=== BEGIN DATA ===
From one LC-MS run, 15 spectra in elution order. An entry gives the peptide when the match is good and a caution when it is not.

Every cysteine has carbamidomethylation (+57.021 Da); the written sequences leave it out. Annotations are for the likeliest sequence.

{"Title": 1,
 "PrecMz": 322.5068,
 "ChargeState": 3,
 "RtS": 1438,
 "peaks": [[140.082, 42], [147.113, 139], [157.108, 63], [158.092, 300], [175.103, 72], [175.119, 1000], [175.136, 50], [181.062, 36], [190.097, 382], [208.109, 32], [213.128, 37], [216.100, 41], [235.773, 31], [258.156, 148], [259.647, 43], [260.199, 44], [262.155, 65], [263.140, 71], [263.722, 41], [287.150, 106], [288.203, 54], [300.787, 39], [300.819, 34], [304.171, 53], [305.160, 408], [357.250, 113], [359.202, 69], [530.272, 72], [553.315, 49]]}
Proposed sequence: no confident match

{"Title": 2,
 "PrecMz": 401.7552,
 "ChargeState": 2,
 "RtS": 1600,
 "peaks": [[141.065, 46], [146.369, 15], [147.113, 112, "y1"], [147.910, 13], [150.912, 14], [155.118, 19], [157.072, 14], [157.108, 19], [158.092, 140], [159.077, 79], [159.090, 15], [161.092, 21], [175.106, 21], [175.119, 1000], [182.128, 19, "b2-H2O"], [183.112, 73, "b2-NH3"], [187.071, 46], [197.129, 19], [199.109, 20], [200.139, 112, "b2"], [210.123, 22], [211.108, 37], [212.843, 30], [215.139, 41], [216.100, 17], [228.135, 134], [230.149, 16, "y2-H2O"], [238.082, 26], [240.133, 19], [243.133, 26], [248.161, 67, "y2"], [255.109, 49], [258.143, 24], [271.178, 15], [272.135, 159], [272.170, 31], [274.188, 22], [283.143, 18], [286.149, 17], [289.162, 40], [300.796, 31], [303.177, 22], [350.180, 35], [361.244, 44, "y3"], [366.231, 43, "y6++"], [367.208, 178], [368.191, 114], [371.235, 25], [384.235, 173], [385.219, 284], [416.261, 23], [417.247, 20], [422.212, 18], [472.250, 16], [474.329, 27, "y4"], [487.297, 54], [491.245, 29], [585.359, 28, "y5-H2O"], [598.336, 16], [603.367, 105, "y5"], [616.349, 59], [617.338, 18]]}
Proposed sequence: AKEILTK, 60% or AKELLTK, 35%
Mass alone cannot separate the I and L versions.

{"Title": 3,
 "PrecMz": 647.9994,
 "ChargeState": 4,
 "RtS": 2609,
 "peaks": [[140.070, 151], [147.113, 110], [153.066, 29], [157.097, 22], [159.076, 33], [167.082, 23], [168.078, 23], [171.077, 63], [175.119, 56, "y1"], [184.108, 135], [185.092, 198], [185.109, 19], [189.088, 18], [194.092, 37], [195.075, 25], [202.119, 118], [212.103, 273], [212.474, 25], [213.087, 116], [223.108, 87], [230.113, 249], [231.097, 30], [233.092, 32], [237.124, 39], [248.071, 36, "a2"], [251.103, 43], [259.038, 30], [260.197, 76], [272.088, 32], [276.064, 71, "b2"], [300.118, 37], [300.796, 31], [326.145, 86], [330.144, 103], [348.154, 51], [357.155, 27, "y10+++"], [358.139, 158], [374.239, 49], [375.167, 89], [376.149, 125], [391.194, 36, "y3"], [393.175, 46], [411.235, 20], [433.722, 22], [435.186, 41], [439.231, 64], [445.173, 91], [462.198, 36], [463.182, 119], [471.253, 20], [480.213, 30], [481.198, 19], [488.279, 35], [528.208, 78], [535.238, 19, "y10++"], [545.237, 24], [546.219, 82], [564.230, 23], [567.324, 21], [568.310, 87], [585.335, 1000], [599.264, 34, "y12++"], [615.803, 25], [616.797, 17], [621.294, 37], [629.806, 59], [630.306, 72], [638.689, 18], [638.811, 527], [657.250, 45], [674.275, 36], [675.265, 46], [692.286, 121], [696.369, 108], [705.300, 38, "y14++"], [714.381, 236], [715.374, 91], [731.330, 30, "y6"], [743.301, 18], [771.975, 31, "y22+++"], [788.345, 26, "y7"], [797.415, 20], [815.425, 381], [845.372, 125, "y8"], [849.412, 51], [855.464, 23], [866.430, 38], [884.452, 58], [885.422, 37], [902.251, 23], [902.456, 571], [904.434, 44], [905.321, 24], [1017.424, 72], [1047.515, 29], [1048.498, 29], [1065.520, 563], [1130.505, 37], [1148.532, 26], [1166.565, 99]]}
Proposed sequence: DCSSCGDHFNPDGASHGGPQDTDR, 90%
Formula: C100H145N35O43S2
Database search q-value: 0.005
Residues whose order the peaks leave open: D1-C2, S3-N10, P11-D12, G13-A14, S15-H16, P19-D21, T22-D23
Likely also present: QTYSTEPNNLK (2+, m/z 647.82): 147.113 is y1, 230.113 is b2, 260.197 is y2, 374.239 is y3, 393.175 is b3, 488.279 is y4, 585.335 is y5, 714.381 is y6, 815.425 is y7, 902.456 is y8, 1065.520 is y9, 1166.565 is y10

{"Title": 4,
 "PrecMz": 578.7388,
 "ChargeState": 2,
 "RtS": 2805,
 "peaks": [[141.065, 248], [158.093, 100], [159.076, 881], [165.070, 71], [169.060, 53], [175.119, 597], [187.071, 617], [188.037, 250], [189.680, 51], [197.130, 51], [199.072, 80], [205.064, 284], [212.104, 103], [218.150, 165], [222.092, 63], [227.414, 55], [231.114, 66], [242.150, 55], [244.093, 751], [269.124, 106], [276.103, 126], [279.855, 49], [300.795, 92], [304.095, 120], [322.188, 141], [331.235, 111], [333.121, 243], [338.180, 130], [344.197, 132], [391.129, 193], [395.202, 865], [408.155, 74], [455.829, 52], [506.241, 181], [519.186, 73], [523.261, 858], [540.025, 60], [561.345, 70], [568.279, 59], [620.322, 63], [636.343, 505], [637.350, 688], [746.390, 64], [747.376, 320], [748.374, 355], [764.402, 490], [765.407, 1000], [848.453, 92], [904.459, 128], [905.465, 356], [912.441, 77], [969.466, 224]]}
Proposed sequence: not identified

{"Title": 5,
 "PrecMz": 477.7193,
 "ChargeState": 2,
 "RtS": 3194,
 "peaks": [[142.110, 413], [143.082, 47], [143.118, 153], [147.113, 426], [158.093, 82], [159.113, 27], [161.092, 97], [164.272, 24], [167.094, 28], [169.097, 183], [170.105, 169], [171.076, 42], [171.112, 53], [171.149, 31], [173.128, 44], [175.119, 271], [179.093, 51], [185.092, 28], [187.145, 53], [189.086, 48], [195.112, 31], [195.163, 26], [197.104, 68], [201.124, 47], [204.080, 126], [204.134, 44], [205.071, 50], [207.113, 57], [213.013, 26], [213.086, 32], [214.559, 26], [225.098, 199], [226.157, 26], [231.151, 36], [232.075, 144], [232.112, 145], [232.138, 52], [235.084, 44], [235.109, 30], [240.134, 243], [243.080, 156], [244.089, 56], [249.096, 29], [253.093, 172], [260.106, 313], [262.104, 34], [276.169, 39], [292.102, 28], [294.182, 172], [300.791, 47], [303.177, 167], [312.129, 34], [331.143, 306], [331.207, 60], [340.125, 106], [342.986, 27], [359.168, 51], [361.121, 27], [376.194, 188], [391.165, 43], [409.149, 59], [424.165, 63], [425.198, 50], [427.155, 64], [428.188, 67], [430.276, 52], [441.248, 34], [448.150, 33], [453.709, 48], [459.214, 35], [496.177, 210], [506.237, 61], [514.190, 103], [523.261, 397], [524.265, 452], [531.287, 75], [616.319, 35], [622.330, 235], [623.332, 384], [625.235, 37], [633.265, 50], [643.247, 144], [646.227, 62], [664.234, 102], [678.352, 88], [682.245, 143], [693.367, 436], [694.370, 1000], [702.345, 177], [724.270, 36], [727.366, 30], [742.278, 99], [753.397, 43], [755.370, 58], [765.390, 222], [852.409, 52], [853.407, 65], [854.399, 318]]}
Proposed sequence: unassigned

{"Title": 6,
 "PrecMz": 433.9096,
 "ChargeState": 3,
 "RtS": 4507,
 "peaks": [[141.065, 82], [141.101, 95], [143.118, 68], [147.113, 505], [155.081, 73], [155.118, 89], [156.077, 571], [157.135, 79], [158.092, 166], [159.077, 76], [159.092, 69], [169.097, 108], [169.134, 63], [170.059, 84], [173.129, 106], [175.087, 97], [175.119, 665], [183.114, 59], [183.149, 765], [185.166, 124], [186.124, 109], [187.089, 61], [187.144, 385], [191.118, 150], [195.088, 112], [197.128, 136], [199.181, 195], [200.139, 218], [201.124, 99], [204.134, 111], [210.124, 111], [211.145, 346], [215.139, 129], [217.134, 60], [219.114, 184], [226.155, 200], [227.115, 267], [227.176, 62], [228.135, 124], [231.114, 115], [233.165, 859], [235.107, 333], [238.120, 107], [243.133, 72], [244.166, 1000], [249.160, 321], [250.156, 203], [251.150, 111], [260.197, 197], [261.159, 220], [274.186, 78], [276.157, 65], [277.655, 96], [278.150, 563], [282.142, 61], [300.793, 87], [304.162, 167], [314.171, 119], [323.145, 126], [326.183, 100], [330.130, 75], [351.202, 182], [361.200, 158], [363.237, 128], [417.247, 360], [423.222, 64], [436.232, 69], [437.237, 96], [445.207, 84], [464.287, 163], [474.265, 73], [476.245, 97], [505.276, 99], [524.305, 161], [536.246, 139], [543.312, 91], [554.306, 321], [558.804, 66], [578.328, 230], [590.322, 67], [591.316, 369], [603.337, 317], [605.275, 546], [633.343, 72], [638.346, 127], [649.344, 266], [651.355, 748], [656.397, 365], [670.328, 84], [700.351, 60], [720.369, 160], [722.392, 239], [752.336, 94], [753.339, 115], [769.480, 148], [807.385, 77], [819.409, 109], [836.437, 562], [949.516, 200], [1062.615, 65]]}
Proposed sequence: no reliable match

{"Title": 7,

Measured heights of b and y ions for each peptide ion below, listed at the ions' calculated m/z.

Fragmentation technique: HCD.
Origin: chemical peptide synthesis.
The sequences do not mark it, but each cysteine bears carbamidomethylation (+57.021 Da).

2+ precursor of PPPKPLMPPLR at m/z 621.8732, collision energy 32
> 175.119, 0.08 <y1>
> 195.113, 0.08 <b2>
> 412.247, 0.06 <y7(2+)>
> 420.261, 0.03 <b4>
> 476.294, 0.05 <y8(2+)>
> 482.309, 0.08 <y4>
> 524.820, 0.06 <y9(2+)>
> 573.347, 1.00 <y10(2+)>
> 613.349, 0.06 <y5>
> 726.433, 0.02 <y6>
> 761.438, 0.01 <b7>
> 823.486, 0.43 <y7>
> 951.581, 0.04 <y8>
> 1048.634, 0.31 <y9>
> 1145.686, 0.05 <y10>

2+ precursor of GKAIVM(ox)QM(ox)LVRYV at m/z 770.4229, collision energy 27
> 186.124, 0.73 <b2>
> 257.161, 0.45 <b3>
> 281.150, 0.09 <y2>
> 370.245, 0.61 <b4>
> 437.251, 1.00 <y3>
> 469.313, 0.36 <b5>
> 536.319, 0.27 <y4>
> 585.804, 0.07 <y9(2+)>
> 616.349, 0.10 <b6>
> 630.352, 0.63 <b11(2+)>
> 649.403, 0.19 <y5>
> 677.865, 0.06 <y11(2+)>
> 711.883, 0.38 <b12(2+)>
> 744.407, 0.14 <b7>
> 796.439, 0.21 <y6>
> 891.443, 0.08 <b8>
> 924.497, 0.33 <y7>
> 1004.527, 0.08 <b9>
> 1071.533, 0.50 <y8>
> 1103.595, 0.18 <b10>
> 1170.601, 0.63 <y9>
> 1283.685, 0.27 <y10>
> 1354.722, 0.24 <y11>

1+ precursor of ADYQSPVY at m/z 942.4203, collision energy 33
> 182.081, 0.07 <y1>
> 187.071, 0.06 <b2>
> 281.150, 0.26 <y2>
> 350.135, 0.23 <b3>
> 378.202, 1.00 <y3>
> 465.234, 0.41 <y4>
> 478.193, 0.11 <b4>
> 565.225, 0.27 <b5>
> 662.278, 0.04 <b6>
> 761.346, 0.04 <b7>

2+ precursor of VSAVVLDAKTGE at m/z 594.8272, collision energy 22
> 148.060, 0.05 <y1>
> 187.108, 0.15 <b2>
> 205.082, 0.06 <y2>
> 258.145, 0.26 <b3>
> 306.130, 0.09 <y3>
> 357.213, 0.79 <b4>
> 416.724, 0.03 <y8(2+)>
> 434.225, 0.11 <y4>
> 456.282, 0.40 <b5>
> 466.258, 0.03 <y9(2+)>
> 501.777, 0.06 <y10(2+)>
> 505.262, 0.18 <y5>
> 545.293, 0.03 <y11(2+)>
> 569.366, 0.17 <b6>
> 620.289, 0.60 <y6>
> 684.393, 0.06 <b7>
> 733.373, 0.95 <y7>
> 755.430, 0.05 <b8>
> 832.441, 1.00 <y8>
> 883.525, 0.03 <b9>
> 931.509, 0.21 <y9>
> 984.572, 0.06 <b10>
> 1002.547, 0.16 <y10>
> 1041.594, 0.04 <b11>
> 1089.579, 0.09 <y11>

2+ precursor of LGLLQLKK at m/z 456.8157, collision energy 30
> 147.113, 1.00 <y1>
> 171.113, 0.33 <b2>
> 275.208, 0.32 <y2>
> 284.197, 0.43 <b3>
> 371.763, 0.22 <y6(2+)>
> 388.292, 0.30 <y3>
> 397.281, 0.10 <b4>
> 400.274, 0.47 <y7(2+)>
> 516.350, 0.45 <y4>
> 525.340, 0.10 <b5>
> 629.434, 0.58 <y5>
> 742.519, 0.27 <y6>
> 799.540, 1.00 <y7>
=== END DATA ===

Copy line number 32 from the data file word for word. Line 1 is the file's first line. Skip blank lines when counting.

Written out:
{"Title": 5,